This is the first in a series of posts I will write about design patterns.
Design patterns in software development have been heavily influenced by the work of Erich Gamma, Richard Helm, Ralph Johnson and John Vlissides, known as the Gang of Four (GoF). They literally wrote the book on patterns, Design Patterns: Elements of Reusable Object-Oriented Software. In this book, the authors describe patterns for managing object creation, composing objects into larger structures, and coordinating control flow between objects. Since publication, other developers have identified and described more patterns in practically every area of software design. Try googling your favorite software topic + “design patterns” to see what kind of patterns other developers have identified and described: android design patterns, embedded design patterns, machine learning design patterns, etc.
It’s very useful to know about the patterns in abstract, even if you don’t know the details of a particular pattern. As the authors state, knowing the patterns helps developers identify and use the “right” design faster. Knowing the patterns provides these benefits to the developer:
- They describe common problems that occur in software development. As a developer, especially a new developer, it’s easy to think of every problem as completely unique to the program that you’re writing. But very often, they are unique only because of poor modeling or simply lack of experience. Simply knowing common problems can help a developer model a system in terms of those problems, which often reduces the size, number, and complexity of the problems that remain to be solved.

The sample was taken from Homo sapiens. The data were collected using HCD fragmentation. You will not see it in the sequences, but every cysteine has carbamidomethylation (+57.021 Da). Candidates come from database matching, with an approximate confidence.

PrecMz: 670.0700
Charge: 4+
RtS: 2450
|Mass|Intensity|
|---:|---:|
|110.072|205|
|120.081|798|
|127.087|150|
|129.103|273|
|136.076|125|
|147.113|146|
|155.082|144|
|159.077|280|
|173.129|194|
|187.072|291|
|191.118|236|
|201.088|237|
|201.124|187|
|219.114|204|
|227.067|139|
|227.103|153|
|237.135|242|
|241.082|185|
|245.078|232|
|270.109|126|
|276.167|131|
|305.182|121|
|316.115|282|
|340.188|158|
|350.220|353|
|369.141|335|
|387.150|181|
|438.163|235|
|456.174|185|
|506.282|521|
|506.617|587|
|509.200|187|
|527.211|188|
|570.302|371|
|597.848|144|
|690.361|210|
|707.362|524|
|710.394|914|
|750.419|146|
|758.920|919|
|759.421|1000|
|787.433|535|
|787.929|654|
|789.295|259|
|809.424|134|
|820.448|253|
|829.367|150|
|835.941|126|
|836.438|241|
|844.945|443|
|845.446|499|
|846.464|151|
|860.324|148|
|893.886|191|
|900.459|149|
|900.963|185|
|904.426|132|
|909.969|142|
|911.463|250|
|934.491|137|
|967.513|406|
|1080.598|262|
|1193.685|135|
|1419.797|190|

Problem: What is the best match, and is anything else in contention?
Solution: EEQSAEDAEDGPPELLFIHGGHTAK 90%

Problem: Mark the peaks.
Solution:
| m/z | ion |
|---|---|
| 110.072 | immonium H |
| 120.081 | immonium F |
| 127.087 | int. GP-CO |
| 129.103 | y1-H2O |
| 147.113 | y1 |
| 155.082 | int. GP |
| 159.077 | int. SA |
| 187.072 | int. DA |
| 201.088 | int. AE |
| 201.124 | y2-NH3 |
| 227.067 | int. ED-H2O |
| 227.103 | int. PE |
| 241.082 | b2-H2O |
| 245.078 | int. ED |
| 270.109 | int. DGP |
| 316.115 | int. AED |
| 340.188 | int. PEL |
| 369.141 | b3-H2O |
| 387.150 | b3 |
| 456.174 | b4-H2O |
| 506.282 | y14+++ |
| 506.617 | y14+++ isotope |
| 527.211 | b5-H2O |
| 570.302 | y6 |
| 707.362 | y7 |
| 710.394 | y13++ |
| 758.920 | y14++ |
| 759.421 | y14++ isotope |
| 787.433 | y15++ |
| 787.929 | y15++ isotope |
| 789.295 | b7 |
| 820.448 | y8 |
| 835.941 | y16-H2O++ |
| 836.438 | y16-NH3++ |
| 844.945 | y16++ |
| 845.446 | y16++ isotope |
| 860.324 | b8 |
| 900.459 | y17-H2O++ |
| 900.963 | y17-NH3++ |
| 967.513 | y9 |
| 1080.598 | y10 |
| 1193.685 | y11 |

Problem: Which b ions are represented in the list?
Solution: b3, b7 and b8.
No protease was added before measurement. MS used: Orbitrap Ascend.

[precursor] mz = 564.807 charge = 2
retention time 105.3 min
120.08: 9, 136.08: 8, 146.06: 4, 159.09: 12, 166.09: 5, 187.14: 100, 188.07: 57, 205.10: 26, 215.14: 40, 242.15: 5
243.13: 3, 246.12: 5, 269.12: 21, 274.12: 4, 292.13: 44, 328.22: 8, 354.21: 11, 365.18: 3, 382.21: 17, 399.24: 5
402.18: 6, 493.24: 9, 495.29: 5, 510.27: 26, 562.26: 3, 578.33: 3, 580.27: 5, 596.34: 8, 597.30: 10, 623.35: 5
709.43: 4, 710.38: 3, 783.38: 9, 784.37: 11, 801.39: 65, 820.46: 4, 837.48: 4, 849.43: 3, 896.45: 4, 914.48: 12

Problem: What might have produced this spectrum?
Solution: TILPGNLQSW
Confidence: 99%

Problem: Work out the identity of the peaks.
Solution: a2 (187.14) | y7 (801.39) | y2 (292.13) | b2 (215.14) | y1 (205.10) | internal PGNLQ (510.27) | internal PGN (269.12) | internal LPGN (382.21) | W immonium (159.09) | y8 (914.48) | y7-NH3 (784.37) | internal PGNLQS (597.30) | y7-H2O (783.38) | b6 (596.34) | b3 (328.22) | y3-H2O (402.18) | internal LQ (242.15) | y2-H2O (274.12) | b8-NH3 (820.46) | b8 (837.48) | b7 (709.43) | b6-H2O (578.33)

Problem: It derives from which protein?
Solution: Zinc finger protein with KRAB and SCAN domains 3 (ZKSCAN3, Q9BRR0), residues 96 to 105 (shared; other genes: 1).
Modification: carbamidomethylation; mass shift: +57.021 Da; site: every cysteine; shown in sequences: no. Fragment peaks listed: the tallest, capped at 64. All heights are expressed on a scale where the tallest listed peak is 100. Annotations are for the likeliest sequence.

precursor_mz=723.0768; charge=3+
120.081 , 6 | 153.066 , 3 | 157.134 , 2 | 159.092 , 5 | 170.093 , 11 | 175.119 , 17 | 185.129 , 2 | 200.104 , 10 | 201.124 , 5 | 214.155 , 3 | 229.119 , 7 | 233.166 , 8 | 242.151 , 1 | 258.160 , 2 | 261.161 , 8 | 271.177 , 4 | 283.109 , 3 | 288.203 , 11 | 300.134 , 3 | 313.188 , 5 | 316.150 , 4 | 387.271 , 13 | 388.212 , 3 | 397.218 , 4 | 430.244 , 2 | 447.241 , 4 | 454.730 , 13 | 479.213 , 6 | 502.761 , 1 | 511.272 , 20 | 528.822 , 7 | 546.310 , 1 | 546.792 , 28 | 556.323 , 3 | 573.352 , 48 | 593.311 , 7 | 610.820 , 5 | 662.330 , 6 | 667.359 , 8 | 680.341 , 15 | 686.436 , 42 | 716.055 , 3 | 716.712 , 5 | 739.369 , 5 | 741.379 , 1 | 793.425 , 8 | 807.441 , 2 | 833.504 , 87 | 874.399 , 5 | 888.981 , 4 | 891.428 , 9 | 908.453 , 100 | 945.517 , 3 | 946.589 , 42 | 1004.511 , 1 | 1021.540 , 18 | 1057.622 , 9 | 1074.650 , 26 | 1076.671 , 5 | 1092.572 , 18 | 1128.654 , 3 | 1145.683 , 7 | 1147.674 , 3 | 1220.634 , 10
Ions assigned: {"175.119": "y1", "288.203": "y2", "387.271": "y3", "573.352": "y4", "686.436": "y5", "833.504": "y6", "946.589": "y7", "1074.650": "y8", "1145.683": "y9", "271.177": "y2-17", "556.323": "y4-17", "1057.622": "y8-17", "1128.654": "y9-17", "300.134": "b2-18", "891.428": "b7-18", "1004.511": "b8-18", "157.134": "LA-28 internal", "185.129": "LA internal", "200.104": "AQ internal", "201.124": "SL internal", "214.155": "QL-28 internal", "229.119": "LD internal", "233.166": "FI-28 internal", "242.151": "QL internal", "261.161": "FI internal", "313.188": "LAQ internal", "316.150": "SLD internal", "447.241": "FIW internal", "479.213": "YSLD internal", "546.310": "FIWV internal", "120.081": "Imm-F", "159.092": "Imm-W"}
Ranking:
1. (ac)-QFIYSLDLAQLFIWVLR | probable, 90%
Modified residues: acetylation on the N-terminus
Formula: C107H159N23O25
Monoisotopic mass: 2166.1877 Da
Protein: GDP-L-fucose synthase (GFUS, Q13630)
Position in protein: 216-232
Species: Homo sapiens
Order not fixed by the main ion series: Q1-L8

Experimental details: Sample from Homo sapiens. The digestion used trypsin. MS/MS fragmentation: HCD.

- They are considered “best known methods” for solving typical/frequent problems that arise in programming & architecture. Knowing the “best known method” for solving a problem eliminates a lot of thought, effort, and time devoted to solving it, which reduces the time that a developer must spend on a particular problem.
- Knowledge of the patterns simplifies & clarifies communication between developers when talking about a particular problem or solution. When a developer who is familiar with design patterns hears “I used the singleton pattern on the LogFile class,” the developer immediately knows that (if implemented correctly) there will only be one or zero instances of the LogFile class living in the program at one time.
When to use it
It’s pretty easy to describe when to use a pattern – whenever your program contains the exact problem that is solved by one of the patterns. They can even be used if your program contains a similar problem to that solved by one of the patterns, but in this case, the implementation of the pattern may need to be modified to fit the particulars of your program.
However, it’s not always obvious your software’s problem(s) can be solved by a GoF pattern. In other words, the program may be such a mess that it needs to be refactored simply to transform a problem into one that can be solved with a GoF pattern. Hopefully by learning about the patterns, you’ll be able to recognize non-obvious applications in your own software.
I’ll cover the patterns by subject, and within a subject I’ll try to cover what I feel are the most broadly applicable patterns first. Stay updated by following me on RSS, linkedin, or twitter (@avitevet)!
Many problems in real life can be represented as optimization problems that are subject to various constraints. How far can I go without stopping at the gas station if I expect to drive 60% on the highway and 40% in the city? What’s the most enjoyment I can get with $10 of chocolate bars, given that I want at least one Butterfinger bar but like Snickers twice as much? How can I achieve the best GPA given my current grades in the classes, each class’s grading system, and that I only have 2 more days to study for finals?